“What is it that induceth you, what stirs you up to believe, or who told you that white signifieth faith, and blue constancy? An old paltry book, say you, sold by the hawking pedlars and balladmongers, entitled The Blason of Colours. Who made it? Whoever it was, he was wise in that he did not set his name to it. But, besides, I know not what I should rather admire in him, his presumption or his s...ottishness. His presumption and overweening, for that he should without reason, without cause, or without any appearance of truth, have dared to prescribe, by his private authority, what things should be denotated and signified by the colour: which is the custom of tyrants, who will have their will to bear sway in stead of equity, and not of the wise and learned, who with the evidence of reason satisfy their readers. His sottishness and want of spirit, in that he thought that, without any other demonstration or sufficient argument, the world would be pleased to make his blockish and ridiculous impositions the rule of their devices.” - Rabelais
I'm an Academic Herald. I'm not a "real" herald; I don't design and register people's coats of arms (though I can certainly suggest designs for those who might be interested). What I do is study, research, teach, and write about heraldry. (You can find some of my books about heraldry and a list of my articles and presentations about heraldry at "Our Website" below.) And I like to share what I have learned about heraldry, hence this blog. I hope that you'll find it informative, interesting at least occasionally, and worth your time to come back. Got a question? Comments? Feel free to ask or let me know. I'd love to hear from you. You can find my contact information in my Profile.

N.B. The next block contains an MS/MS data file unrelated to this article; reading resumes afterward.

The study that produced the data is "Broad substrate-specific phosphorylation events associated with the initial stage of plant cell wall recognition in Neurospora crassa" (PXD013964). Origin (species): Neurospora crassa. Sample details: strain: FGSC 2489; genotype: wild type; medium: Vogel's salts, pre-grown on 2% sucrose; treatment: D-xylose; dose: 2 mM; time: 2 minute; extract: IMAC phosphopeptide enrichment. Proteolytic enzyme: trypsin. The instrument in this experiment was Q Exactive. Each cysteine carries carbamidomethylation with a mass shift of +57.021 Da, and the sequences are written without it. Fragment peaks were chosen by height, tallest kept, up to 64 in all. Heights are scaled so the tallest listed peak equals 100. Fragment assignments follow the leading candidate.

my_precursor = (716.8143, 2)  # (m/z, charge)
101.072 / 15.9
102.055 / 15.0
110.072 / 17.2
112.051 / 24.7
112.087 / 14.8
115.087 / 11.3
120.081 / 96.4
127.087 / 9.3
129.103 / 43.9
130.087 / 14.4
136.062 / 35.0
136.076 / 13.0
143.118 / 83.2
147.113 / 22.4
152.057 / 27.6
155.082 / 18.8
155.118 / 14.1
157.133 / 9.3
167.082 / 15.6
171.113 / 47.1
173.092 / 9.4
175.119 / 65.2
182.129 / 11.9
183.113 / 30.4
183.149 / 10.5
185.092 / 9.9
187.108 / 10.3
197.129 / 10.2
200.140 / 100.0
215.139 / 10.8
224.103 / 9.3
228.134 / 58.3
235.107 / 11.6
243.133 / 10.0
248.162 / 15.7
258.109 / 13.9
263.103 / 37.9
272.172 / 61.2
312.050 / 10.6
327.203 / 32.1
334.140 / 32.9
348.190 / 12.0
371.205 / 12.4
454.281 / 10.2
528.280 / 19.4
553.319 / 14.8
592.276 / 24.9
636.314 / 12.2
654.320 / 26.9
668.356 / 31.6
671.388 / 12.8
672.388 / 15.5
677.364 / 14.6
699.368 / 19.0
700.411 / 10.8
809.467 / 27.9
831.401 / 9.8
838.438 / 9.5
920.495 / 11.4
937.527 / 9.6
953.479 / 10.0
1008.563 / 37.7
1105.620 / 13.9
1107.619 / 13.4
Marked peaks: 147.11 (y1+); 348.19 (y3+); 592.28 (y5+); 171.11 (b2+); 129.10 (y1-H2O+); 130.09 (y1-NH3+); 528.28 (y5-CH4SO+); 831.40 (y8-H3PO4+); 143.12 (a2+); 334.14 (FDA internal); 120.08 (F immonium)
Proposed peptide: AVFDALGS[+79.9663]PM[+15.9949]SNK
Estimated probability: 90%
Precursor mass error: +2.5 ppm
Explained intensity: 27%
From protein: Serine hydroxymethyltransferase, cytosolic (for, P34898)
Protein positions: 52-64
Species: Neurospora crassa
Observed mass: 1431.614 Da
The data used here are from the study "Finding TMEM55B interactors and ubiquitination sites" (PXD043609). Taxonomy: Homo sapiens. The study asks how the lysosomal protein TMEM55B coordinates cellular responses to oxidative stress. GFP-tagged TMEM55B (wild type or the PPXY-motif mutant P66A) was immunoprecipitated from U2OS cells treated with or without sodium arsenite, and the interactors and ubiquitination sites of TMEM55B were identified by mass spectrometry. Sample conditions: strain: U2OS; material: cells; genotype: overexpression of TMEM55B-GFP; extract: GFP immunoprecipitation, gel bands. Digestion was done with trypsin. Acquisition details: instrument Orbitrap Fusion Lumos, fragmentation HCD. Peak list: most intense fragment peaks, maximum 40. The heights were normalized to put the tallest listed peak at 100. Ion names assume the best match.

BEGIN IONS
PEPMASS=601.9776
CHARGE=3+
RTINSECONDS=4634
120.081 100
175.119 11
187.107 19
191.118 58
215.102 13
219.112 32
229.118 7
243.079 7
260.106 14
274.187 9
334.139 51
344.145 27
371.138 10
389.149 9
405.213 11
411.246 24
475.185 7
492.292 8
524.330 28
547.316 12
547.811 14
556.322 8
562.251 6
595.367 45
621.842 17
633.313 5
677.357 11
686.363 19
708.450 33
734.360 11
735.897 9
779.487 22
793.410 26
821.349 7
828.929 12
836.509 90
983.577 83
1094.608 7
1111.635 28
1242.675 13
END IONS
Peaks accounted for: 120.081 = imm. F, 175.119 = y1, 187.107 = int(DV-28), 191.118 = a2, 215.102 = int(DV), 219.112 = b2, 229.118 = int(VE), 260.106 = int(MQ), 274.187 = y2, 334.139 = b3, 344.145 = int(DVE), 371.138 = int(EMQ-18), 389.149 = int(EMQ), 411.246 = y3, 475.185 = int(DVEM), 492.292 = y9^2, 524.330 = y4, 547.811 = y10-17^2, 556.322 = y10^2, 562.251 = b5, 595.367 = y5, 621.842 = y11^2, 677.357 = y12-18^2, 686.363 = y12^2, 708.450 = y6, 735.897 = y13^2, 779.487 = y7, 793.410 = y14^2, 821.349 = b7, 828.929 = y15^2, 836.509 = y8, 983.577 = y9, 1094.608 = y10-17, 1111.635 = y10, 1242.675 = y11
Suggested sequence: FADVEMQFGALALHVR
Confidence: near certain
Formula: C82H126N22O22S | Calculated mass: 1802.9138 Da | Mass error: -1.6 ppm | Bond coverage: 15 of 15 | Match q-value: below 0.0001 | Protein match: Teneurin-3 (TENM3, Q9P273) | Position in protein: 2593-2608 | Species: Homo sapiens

In a recent (April 9, 2013) news article, kentnews.co.uk noted the display in the Natural History Museum in London of the first substantiall...
Genealogical Speakers Guild
Genealogical Speakers Guild
Thursday, June 12, 2014
So ... "Boxers or Briefs?"
I ran across a recent discussion about the coat of arms of Jan van Abbenbroek in The Netherlands, which appear in an old armorial, the Wapenboeck of Cornelis van Aecken. (You can see the entire armorial on-line at http://www.kb.nl/bladerboek/wapenboek/browse/book.html.)
It was causing a bit of commentary because, well, it is a bit unusual, and not the sort of charge that one normally expects to find when looking through old heraldry books (you know, lions and eagles and horses and such).
There is another rendition of these arms from the Kaffee Hag albums pictured over on Ralf Hartemink's Heraldry of the World website.
Still, the arms do make sense when you understand that they are actually canting arms; that is, the charge is a pun on the name: Abbenbroek is "abbot's breeches or pants." (Broek can also mean "wet fields" in medieval Dutch.) So the only charge on the shield here is a pair of abbot's pants.
So, to go back to the title of this post, does this answer the question posed to basketball star Michael Jordan in some underwear TV advertisements of a few years ago, "boxers or briefs?"